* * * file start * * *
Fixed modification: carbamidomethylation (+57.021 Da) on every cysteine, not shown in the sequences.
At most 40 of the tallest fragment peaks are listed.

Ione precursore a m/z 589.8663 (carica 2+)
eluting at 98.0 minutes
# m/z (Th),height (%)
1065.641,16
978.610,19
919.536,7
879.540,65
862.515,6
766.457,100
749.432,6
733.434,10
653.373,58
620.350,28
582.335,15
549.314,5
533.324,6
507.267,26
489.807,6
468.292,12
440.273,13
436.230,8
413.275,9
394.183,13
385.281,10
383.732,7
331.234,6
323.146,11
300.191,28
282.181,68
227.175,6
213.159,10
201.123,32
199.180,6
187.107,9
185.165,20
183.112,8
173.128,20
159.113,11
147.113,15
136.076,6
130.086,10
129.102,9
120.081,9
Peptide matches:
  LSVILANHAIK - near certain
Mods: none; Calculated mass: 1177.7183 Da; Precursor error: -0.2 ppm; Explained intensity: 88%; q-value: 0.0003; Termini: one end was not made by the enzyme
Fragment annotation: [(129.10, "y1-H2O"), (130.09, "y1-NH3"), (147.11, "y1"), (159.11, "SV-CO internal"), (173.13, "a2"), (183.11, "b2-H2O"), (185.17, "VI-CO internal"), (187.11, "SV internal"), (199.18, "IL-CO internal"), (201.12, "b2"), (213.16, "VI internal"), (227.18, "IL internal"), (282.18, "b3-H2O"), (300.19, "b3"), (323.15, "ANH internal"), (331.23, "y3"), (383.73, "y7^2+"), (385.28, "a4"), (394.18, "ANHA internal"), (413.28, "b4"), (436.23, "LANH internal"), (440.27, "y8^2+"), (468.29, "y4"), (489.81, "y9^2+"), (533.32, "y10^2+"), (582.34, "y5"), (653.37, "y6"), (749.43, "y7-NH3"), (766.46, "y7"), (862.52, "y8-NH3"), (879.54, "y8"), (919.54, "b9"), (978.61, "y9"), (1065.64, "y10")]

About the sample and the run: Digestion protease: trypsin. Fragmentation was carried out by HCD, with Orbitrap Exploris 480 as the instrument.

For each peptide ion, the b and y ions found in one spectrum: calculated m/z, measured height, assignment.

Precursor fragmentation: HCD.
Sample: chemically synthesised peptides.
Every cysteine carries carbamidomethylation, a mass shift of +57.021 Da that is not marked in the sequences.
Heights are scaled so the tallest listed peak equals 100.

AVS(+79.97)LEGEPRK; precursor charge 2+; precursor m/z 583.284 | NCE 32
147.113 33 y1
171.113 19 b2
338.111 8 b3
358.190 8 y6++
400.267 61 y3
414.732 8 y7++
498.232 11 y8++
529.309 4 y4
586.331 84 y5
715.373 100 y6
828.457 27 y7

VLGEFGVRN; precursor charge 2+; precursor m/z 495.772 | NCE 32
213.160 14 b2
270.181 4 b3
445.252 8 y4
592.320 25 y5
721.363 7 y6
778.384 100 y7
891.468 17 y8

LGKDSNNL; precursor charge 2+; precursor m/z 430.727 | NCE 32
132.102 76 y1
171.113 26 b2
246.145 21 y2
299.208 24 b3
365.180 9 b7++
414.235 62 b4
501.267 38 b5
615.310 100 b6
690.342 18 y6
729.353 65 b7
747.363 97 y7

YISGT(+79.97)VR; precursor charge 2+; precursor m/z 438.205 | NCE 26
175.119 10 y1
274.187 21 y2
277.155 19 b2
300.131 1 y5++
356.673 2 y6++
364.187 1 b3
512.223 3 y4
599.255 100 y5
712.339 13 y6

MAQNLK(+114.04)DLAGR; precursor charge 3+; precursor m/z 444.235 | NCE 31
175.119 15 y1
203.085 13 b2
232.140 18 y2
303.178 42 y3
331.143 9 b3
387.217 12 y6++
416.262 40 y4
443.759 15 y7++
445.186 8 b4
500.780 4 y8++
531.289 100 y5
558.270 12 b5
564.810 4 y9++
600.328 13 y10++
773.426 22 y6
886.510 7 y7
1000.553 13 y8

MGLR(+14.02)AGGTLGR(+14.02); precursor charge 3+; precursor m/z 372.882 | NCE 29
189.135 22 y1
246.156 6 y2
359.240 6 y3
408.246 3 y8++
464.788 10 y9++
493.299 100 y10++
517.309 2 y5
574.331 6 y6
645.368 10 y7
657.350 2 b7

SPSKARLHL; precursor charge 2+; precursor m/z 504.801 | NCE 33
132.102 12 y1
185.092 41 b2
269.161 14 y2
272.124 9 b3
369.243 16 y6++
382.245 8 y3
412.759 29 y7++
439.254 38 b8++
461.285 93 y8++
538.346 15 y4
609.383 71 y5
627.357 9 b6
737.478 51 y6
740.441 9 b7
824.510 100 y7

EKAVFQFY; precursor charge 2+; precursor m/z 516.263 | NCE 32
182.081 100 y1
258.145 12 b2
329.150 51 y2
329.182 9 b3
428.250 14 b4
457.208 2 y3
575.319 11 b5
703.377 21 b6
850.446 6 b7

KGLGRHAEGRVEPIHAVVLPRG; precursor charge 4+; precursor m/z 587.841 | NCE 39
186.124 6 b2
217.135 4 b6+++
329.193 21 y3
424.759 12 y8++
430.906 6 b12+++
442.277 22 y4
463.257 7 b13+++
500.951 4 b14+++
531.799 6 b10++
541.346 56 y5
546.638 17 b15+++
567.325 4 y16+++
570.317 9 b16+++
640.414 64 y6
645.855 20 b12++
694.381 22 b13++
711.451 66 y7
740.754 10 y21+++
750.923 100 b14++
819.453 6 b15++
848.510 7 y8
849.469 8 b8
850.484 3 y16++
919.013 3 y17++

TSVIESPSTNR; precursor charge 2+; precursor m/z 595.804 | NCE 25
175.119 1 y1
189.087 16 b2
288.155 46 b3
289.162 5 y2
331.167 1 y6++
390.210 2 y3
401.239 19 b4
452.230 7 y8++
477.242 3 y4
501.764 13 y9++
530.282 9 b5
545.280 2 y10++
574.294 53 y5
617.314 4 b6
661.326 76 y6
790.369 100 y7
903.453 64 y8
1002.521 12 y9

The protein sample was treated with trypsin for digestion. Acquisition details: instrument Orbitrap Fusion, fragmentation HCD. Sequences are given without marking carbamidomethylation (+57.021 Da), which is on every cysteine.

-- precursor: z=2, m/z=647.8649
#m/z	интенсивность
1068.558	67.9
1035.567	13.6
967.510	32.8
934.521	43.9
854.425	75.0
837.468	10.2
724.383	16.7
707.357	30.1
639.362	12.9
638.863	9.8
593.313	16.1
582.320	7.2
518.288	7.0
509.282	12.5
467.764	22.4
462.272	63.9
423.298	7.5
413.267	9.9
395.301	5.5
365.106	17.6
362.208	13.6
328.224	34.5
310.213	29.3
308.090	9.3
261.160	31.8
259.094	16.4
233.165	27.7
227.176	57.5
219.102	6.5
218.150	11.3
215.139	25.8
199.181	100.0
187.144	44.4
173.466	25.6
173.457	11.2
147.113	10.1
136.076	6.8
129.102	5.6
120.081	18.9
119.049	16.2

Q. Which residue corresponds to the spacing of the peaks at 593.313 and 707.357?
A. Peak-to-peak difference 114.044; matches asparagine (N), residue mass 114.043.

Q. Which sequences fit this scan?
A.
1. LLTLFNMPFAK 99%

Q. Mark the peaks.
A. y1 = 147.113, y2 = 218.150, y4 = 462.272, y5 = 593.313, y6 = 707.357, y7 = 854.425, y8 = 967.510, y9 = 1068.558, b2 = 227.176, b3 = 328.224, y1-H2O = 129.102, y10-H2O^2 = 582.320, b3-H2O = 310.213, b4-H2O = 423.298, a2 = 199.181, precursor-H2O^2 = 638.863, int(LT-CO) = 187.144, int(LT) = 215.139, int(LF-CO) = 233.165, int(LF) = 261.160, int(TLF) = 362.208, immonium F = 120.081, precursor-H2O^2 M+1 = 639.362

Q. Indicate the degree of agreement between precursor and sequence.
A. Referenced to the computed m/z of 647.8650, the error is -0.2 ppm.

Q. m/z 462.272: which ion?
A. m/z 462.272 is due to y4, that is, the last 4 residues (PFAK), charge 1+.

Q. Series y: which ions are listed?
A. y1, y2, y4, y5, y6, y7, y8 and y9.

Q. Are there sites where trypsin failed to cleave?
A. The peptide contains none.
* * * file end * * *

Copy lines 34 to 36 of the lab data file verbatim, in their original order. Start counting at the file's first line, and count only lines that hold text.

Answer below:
201.123,32
199.180,6
187.107,9